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6 responses to “Je ne regrette rien … except not signing him”

  1. RFR says:

    Shouldn’t the title be Je ne regrette rien…except NOT signing him?

    In any case, I thought the club handled the whole Tosic and Ljajic saga poorly. Fergie had presented Ljajic to the press and the lad must have been devastated when we didn’t sign him.

    Having said that, it’s difficult to see how he would fit in a team managed by fergie. Ljajic likes to play on the right or behind the striker and we have better players in those positions.

    More importantly, he’s more of a trequarista that a second striker and Fergie doesn’t really like to play trequaristas. When Rooney plays as a lone striker, Fergie plays a 4-5-1 or 4-3-3 with 4 central midfielders and Ljajic isn’t suited to plays as a CM. And when Fergie plays with two strikers up-front it’s usually Rooney+ another striker and Ljajic isn’t a striker.

    • Chudi Onwuazor says:

      thanks for pointing that out haha

      In response to the rest, He could be employed as the most advanced of a midfield 3? He has shone playing off Gilardino this term but that is the role he was employed due to Jovetic’s injury. He has shown he can dictate play on field and for a player as talented as him, it would definitely be worth trying him out even in that role rather than not having him at all?

      I don’t think the position he plays was a massive issue.

  2. fakrul says:

    i Think fergie wanted to sign smalling and the glazers said that he only had 10 million to spend at that time.. so he went for smalling , sacrificing “little kaka”…. if smalling makes the grade… we will be able to contain the little kaka i guess when we play against him eventually…

  3. MArvIN says:

    Considering the crisis we seem to be having in midfield, letting this guy go because of the ‘wealth of talent’ we have is just laughable and sad.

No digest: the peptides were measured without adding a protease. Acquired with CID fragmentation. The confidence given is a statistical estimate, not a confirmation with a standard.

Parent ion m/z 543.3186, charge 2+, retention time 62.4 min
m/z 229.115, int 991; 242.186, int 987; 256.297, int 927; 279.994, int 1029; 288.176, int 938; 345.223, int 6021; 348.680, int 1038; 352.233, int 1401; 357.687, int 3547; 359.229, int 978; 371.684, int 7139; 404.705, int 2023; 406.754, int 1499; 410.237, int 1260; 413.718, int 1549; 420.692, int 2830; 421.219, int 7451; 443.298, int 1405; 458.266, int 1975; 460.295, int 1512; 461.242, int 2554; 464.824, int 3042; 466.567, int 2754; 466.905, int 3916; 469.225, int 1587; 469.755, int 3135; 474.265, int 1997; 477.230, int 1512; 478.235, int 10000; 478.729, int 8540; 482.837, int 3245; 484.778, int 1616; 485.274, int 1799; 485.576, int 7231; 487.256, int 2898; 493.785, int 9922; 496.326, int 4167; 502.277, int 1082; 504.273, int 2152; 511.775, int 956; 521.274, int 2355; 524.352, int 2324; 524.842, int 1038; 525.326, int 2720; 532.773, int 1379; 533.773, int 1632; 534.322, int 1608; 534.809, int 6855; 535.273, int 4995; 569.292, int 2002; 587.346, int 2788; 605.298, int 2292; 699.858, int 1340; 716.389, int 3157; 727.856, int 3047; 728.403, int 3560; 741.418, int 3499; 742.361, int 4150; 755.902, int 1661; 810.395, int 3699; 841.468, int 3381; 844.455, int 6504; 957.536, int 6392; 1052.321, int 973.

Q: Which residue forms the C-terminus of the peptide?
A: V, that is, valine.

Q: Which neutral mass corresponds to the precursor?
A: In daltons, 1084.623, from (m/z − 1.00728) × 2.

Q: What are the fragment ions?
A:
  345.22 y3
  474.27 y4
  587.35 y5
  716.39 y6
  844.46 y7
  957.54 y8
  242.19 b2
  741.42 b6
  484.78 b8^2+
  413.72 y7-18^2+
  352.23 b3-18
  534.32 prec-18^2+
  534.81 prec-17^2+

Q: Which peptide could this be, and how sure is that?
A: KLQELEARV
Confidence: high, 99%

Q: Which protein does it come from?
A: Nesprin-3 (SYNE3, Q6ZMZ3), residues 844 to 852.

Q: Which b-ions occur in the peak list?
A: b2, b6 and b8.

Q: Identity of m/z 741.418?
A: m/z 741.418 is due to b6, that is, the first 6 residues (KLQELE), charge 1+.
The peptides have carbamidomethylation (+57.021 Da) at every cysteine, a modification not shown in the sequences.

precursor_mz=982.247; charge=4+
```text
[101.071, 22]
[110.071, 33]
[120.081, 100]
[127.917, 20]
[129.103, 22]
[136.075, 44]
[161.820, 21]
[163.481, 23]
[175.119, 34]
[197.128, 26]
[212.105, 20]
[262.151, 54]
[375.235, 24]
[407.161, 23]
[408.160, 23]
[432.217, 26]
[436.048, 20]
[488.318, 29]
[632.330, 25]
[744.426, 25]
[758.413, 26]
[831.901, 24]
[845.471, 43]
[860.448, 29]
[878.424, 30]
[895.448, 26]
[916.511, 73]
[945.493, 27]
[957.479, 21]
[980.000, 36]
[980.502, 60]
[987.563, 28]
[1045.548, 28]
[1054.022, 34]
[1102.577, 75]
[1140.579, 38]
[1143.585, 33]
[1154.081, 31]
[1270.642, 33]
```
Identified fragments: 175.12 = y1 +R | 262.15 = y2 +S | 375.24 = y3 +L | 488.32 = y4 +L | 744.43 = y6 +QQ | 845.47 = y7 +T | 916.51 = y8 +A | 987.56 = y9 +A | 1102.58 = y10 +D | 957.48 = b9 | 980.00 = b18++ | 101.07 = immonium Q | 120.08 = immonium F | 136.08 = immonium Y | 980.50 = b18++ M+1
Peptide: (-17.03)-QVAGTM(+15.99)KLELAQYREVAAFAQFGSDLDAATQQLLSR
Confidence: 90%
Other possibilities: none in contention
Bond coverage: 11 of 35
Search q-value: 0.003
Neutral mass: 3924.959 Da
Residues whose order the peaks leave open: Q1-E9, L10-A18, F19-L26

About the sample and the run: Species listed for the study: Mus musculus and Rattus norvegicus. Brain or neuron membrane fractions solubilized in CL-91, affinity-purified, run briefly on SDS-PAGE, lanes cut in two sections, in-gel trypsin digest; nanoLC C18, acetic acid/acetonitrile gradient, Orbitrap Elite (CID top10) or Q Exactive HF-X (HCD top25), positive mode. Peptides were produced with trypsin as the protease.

4. jonathan says:

    Every time I hear Ljajic mentioned I feel like I’ve been punched in the stomach. And for him to be producing so soon after the collapsed deal at such a young age makes this even worse. He may very well turn out to be a global star and possibly make this the worst (non) transfer in our history.

  5. On the Ljajic-as-trequartista thing, it’s certainly true that Ferguson has generally preferred his creativity on the wings rather than centrally. However, the key with Ljajic is his youth: placed into a system at a young age, he could have become almost any kind of attacking midfielder you like.

    For instance, he spent a fair chunk of his time in Partizan playing on the right wing, which would have been an option. Alternatively he could have been a Scholes-circa-2002/03 second striker, or the most advanced point of three.

    18-year-old midfielders are very rarely the finished article, and I wouldn’t be surprised to see him end up in a kind of tucked-in Nedved style wide-role if he stays in Italy. Mind you, there’s a grand tradition of Balkan #10s, so that might be his international future.

    “Every time I hear Ljajic mentioned I feel like I’ve been punched in the stomach”

    Quite. It seemed like such a good idea.